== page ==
Title

The burden and characteristics of HIV-infected COVID-19 patients at a tertiary care hospital in sub-Saharan Africa—A retrospective cohort study

Document Type

Article

Department

Faculty of Health Sciences, East Africa

Abstract

Background

After the first case of COVID-19 caused by the novel SARS-CoV-2 virus was discovered in Wuhan, China, in December 2019, the disease spread viciously throughout the world. Little is known about the impact of HIV infection on the clinical outcomes of patients co-infected with SARS-CoV-2. Studying the characteristics and outcomes of COVID-19 among HIV-positive patients is key to characterising the risk of morbidity and mortality of HIV-positive patients from COVID-19.

Methods

In this retrospective cohort study, we included patients admitted to Aga Khan University Hospital, Nairobi, with laboratory-confirmed COVID-19 infection and who had consented to HIV screening. We compared the prevalence and characteristics of HIV patients with those of non-HIV patients and described the results for both groups.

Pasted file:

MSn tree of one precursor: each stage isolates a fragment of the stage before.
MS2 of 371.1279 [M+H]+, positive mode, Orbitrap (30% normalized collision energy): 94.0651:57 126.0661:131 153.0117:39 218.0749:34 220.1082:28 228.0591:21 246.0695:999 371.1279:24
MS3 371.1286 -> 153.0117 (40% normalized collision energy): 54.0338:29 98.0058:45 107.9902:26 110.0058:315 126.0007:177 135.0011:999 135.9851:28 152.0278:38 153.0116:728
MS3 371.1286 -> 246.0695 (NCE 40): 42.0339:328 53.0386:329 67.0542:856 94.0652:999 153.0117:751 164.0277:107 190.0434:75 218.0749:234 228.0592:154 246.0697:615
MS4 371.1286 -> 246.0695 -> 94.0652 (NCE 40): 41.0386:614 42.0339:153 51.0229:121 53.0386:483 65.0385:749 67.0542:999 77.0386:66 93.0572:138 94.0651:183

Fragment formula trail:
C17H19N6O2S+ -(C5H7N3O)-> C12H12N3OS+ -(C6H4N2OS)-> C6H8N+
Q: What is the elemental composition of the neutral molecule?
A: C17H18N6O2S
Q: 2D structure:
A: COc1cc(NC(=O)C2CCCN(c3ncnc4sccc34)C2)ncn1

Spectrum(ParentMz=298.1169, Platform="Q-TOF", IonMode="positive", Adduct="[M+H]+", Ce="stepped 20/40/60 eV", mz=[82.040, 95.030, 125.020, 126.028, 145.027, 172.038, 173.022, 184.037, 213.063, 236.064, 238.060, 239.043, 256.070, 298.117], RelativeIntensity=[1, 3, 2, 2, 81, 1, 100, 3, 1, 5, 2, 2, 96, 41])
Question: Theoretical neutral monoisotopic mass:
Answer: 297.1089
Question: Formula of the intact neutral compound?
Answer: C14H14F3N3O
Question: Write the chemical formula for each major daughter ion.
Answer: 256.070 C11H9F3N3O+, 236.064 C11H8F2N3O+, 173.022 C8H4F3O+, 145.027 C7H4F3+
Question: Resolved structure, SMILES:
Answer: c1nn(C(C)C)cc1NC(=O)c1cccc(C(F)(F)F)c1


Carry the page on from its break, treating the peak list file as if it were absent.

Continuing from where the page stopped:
Results

In our sample of 582 patients, the mean age was 49.2 years (SD = 15.2), with 68% of the sample being men. The cumulative HIV prevalence was 3.7%, and the most common symptoms were cough (58.1%), fever (45.2%), difficulty in breathing (36.8%) and general body malaise (23.9%). The most common comorbidities included hypertension (28.5%), diabetes mellitus (26.1%), and heart disease (4.1%). Most participants (228 or 49.5%) had mild COVID-19, and the mortality rate was 5%. Overall, there were no statistically significant differences in demographic characteristics, clinical characteristics, and outcomes between HIV-positive and HIV-negative patients.

Conclusions

There was a 3.7% prevalence of HIV in COVID-19 positive patients. Demographic characteristics and clinical outcomes were similar between the two groups. Future studies should seek to achieve larger samples, include multiple study sites and conduct subgroup analyses based on the immunologic status of HIV-positive patients.

Publication

PLOS One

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